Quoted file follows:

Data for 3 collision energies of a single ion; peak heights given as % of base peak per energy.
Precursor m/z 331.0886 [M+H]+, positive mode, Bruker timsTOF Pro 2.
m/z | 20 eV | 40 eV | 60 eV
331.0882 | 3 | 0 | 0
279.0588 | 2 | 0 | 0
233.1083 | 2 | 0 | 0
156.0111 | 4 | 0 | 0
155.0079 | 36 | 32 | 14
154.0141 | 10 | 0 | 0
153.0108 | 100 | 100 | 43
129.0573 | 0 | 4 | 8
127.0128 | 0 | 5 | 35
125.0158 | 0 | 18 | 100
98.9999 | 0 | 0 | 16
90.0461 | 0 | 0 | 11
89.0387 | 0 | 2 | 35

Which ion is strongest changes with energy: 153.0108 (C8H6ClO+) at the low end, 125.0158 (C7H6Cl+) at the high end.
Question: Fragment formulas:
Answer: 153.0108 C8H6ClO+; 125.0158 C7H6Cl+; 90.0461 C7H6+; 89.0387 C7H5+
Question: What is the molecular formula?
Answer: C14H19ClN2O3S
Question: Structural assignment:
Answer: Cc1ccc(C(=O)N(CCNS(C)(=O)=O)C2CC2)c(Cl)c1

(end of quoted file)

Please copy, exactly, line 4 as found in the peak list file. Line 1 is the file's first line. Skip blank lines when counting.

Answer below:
331.0882 | 3 | 0 | 0